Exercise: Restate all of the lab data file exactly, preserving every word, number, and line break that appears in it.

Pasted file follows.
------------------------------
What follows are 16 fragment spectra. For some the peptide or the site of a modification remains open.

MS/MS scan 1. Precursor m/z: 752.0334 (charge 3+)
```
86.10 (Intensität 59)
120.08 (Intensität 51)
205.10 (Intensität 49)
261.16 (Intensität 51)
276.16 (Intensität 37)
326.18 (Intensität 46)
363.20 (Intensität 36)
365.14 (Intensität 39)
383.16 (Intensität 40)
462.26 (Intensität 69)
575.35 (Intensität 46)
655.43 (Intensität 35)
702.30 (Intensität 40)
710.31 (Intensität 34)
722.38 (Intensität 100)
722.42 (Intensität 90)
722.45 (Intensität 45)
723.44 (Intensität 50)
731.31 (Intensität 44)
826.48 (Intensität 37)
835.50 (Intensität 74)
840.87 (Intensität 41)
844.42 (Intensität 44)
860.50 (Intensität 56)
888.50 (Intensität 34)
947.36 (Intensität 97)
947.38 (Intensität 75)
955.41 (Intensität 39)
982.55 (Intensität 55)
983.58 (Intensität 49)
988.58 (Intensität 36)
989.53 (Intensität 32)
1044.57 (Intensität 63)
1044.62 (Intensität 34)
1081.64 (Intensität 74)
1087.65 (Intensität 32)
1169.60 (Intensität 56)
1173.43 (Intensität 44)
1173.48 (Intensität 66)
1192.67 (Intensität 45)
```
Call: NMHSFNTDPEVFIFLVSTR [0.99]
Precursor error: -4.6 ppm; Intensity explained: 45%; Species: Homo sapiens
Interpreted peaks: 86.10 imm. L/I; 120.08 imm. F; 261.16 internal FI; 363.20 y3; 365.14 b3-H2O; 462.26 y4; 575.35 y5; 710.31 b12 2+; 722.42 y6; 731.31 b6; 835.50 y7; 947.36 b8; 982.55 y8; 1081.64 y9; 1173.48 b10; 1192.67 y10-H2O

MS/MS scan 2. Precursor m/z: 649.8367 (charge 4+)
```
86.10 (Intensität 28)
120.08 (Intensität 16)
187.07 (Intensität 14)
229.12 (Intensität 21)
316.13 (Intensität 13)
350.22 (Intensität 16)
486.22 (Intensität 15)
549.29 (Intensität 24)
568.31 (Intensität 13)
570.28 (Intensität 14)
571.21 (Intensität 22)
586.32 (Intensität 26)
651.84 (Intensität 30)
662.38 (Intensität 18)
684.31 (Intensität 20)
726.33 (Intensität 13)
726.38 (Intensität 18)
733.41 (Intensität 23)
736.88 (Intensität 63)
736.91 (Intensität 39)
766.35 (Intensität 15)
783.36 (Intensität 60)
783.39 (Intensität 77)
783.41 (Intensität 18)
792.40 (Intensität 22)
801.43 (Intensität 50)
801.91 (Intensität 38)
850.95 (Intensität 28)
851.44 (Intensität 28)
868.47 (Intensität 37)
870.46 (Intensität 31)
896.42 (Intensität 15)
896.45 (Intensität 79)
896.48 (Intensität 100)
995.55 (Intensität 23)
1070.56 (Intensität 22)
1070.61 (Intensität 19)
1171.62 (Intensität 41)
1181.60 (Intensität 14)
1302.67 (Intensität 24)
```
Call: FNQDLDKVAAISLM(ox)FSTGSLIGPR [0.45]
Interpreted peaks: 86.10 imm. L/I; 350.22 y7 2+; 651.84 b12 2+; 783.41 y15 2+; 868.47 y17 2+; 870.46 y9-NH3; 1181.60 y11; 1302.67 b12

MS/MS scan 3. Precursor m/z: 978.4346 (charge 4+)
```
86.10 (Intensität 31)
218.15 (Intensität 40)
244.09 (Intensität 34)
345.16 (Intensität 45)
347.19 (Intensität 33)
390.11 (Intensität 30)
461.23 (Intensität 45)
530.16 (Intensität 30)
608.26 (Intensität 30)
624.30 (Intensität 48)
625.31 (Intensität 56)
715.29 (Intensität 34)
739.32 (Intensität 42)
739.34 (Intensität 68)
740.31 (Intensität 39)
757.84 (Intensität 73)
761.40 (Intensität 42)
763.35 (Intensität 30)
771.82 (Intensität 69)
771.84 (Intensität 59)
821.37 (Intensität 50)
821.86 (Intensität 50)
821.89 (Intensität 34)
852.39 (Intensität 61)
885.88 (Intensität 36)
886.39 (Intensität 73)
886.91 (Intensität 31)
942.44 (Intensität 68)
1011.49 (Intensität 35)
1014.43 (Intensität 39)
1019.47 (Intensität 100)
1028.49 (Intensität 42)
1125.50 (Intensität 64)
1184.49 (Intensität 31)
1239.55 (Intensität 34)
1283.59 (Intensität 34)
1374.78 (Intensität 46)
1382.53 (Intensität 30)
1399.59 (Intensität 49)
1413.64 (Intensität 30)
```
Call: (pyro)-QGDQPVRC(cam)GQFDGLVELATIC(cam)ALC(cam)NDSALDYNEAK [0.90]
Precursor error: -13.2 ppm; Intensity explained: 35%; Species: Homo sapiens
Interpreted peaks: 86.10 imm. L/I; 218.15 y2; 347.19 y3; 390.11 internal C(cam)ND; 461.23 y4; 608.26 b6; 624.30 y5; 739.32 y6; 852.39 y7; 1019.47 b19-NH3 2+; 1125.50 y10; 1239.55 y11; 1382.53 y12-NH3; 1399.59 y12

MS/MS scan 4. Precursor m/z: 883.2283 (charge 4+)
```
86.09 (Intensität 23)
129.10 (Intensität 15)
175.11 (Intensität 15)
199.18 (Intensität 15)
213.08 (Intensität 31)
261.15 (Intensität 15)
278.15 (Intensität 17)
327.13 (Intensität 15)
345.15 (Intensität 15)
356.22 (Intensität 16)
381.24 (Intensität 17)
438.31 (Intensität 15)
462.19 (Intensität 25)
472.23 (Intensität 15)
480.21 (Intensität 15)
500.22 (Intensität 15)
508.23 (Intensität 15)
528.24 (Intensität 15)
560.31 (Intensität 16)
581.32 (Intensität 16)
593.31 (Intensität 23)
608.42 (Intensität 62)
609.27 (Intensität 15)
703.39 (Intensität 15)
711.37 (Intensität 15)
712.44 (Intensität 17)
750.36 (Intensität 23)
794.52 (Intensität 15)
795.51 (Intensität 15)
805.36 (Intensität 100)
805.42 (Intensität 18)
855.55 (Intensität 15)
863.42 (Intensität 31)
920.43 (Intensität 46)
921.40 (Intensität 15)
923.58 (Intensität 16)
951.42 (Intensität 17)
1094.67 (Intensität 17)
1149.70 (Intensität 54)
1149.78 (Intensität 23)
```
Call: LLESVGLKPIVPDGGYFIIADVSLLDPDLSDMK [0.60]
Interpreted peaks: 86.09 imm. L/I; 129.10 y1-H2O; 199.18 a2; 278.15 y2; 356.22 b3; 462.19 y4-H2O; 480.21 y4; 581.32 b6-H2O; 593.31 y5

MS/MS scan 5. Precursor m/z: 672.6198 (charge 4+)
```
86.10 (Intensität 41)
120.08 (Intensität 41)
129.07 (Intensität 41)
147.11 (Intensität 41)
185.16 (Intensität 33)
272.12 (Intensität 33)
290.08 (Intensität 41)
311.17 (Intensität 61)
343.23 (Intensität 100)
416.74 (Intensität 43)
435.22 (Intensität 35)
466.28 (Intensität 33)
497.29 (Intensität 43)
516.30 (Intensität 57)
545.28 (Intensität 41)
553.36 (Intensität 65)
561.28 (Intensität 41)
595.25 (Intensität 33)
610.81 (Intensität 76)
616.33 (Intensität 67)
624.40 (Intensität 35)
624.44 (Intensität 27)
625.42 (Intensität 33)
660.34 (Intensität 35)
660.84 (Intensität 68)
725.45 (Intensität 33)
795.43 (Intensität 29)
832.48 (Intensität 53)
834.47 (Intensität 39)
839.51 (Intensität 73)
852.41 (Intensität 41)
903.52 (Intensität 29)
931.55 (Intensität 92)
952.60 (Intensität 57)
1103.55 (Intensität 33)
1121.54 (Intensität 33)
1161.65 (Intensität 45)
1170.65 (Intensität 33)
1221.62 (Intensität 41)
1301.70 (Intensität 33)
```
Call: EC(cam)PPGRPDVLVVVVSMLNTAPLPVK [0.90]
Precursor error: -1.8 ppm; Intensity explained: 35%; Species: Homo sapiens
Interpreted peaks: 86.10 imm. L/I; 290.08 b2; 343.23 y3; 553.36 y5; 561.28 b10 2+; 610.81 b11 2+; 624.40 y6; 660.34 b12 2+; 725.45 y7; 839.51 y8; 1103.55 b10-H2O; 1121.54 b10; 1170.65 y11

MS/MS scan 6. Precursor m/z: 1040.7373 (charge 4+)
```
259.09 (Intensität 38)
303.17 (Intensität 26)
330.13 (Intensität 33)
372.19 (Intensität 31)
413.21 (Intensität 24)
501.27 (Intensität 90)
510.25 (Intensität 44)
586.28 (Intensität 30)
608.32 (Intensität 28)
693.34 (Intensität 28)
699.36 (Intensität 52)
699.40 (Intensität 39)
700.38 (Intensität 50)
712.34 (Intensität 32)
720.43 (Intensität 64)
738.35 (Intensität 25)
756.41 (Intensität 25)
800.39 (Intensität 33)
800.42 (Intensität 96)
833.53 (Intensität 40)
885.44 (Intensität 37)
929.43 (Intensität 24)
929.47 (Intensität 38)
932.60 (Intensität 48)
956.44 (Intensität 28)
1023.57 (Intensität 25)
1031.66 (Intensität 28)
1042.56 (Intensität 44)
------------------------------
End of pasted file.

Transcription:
What follows are 16 fragment spectra. For some the peptide or the site of a modification remains open.

MS/MS scan 1. Precursor m/z: 752.0334 (charge 3+)
```
86.10 (Intensität 59)
120.08 (Intensität 51)
205.10 (Intensität 49)
261.16 (Intensität 51)
276.16 (Intensität 37)
326.18 (Intensität 46)
363.20 (Intensität 36)
365.14 (Intensität 39)
383.16 (Intensität 40)
462.26 (Intensität 69)
575.35 (Intensität 46)
655.43 (Intensität 35)
702.30 (Intensität 40)
710.31 (Intensität 34)
722.38 (Intensität 100)
722.42 (Intensität 90)
722.45 (Intensität 45)
723.44 (Intensität 50)
731.31 (Intensität 44)
826.48 (Intensität 37)
835.50 (Intensität 74)
840.87 (Intensität 41)
844.42 (Intensität 44)
860.50 (Intensität 56)
888.50 (Intensität 34)
947.36 (Intensität 97)
947.38 (Intensität 75)
955.41 (Intensität 39)
982.55 (Intensität 55)
983.58 (Intensität 49)
988.58 (Intensität 36)
989.53 (Intensität 32)
1044.57 (Intensität 63)
1044.62 (Intensität 34)
1081.64 (Intensität 74)
1087.65 (Intensität 32)
1169.60 (Intensität 56)
1173.43 (Intensität 44)
1173.48 (Intensität 66)
1192.67 (Intensität 45)
```
Call: NMHSFNTDPEVFIFLVSTR [0.99]
Precursor error: -4.6 ppm; Intensity explained: 45%; Species: Homo sapiens
Interpreted peaks: 86.10 imm. L/I; 120.08 imm. F; 261.16 internal FI; 363.20 y3; 365.14 b3-H2O; 462.26 y4; 575.35 y5; 710.31 b12 2+; 722.42 y6; 731.31 b6; 835.50 y7; 947.36 b8; 982.55 y8; 1081.64 y9; 1173.48 b10; 1192.67 y10-H2O

MS/MS scan 2. Precursor m/z: 649.8367 (charge 4+)
```
86.10 (Intensität 28)
120.08 (Intensität 16)
187.07 (Intensität 14)
229.12 (Intensität 21)
316.13 (Intensität 13)
350.22 (Intensität 16)
486.22 (Intensität 15)
549.29 (Intensität 24)
568.31 (Intensität 13)
570.28 (Intensität 14)
571.21 (Intensität 22)
586.32 (Intensität 26)
651.84 (Intensität 30)
662.38 (Intensität 18)
684.31 (Intensität 20)
726.33 (Intensität 13)
726.38 (Intensität 18)
733.41 (Intensität 23)
736.88 (Intensität 63)
736.91 (Intensität 39)
766.35 (Intensität 15)
783.36 (Intensität 60)
783.39 (Intensität 77)
783.41 (Intensität 18)
792.40 (Intensität 22)
801.43 (Intensität 50)
801.91 (Intensität 38)
850.95 (Intensität 28)
851.44 (Intensität 28)
868.47 (Intensität 37)
870.46 (Intensität 31)
896.42 (Intensität 15)
896.45 (Intensität 79)
896.48 (Intensität 100)
995.55 (Intensität 23)
1070.56 (Intensität 22)
1070.61 (Intensität 19)
1171.62 (Intensität 41)
1181.60 (Intensität 14)
1302.67 (Intensität 24)
```
Call: FNQDLDKVAAISLM(ox)FSTGSLIGPR [0.45]
Interpreted peaks: 86.10 imm. L/I; 350.22 y7 2+; 651.84 b12 2+; 783.41 y15 2+; 868.47 y17 2+; 870.46 y9-NH3; 1181.60 y11; 1302.67 b12

MS/MS scan 3. Precursor m/z: 978.4346 (charge 4+)
```
86.10 (Intensität 31)
218.15 (Intensität 40)
244.09 (Intensität 34)
345.16 (Intensität 45)
347.19 (Intensität 33)
390.11 (Intensität 30)
461.23 (Intensität 45)
530.16 (Intensität 30)
608.26 (Intensität 30)
624.30 (Intensität 48)
625.31 (Intensität 56)
715.29 (Intensität 34)
739.32 (Intensität 42)
739.34 (Intensität 68)
740.31 (Intensität 39)
757.84 (Intensität 73)
761.40 (Intensität 42)
763.35 (Intensität 30)
771.82 (Intensität 69)
771.84 (Intensität 59)
821.37 (Intensität 50)
821.86 (Intensität 50)
821.89 (Intensität 34)
852.39 (Intensität 61)
885.88 (Intensität 36)
886.39 (Intensität 73)
886.91 (Intensität 31)
942.44 (Intensität 68)
1011.49 (Intensität 35)
1014.43 (Intensität 39)
1019.47 (Intensität 100)
1028.49 (Intensität 42)
1125.50 (Intensität 64)
1184.49 (Intensität 31)
1239.55 (Intensität 34)
1283.59 (Intensität 34)
1374.78 (Intensität 46)
1382.53 (Intensität 30)
1399.59 (Intensität 49)
1413.64 (Intensität 30)
```
Call: (pyro)-QGDQPVRC(cam)GQFDGLVELATIC(cam)ALC(cam)NDSALDYNEAK [0.90]
Precursor error: -13.2 ppm; Intensity explained: 35%; Species: Homo sapiens
Interpreted peaks: 86.10 imm. L/I; 218.15 y2; 347.19 y3; 390.11 internal C(cam)ND; 461.23 y4; 608.26 b6; 624.30 y5; 739.32 y6; 852.39 y7; 1019.47 b19-NH3 2+; 1125.50 y10; 1239.55 y11; 1382.53 y12-NH3; 1399.59 y12

MS/MS scan 4. Precursor m/z: 883.2283 (charge 4+)
```
86.09 (Intensität 23)
129.10 (Intensität 15)
175.11 (Intensität 15)
199.18 (Intensität 15)
213.08 (Intensität 31)
261.15 (Intensität 15)
278.15 (Intensität 17)
327.13 (Intensität 15)
345.15 (Intensität 15)
356.22 (Intensität 16)
381.24 (Intensität 17)
438.31 (Intensität 15)
462.19 (Intensität 25)
472.23 (Intensität 15)
480.21 (Intensität 15)
500.22 (Intensität 15)
508.23 (Intensität 15)
528.24 (Intensität 15)
560.31 (Intensität 16)
581.32 (Intensität 16)
593.31 (Intensität 23)
608.42 (Intensität 62)
609.27 (Intensität 15)
703.39 (Intensität 15)
711.37 (Intensität 15)
712.44 (Intensität 17)
750.36 (Intensität 23)
794.52 (Intensität 15)
795.51 (Intensität 15)
805.36 (Intensität 100)
805.42 (Intensität 18)
855.55 (Intensität 15)
863.42 (Intensität 31)
920.43 (Intensität 46)
921.40 (Intensität 15)
923.58 (Intensität 16)
951.42 (Intensität 17)
1094.67 (Intensität 17)
1149.70 (Intensität 54)
1149.78 (Intensität 23)
```
Call: LLESVGLKPIVPDGGYFIIADVSLLDPDLSDMK [0.60]
Interpreted peaks: 86.09 imm. L/I; 129.10 y1-H2O; 199.18 a2; 278.15 y2; 356.22 b3; 462.19 y4-H2O; 480.21 y4; 581.32 b6-H2O; 593.31 y5

MS/MS scan 5. Precursor m/z: 672.6198 (charge 4+)
```
86.10 (Intensität 41)
120.08 (Intensität 41)
129.07 (Intensität 41)
147.11 (Intensität 41)
185.16 (Intensität 33)
272.12 (Intensität 33)
290.08 (Intensität 41)
311.17 (Intensität 61)
343.23 (Intensität 100)
416.74 (Intensität 43)
435.22 (Intensität 35)
466.28 (Intensität 33)
497.29 (Intensität 43)
516.30 (Intensität 57)
545.28 (Intensität 41)
553.36 (Intensität 65)
561.28 (Intensität 41)
595.25 (Intensität 33)
610.81 (Intensität 76)
616.33 (Intensität 67)
624.40 (Intensität 35)
624.44 (Intensität 27)
625.42 (Intensität 33)
660.34 (Intensität 35)
660.84 (Intensität 68)
725.45 (Intensität 33)
795.43 (Intensität 29)
832.48 (Intensität 53)
834.47 (Intensität 39)
839.51 (Intensität 73)
852.41 (Intensität 41)
903.52 (Intensität 29)
931.55 (Intensität 92)
952.60 (Intensität 57)
1103.55 (Intensität 33)
1121.54 (Intensität 33)
1161.65 (Intensität 45)
1170.65 (Intensität 33)
1221.62 (Intensität 41)
1301.70 (Intensität 33)
```
Call: EC(cam)PPGRPDVLVVVVSMLNTAPLPVK [0.90]
Precursor error: -1.8 ppm; Intensity explained: 35%; Species: Homo sapiens
Interpreted peaks: 86.10 imm. L/I; 290.08 b2; 343.23 y3; 553.36 y5; 561.28 b10 2+; 610.81 b11 2+; 624.40 y6; 660.34 b12 2+; 725.45 y7; 839.51 y8; 1103.55 b10-H2O; 1121.54 b10; 1170.65 y11

MS/MS scan 6. Precursor m/z: 1040.7373 (charge 4+)
```
259.09 (Intensität 38)
303.17 (Intensität 26)
330.13 (Intensität 33)
372.19 (Intensität 31)
413.21 (Intensität 24)
501.27 (Intensität 90)
510.25 (Intensität 44)
586.28 (Intensität 30)
608.32 (Intensität 28)
693.34 (Intensität 28)
699.36 (Intensität 52)
699.40 (Intensität 39)
700.38 (Intensität 50)
712.34 (Intensität 32)
720.43 (Intensität 64)
738.35 (Intensität 25)
756.41 (Intensität 25)
800.39 (Intensität 33)
800.42 (Intensität 96)
833.53 (Intensität 40)
885.44 (Intensität 37)
929.43 (Intensität 24)
929.47 (Intensität 38)
932.60 (Intensität 48)
956.44 (Intensität 28)
1023.57 (Intensität 25)
1031.66 (Intensität 28)
1042.56 (Intensität 44)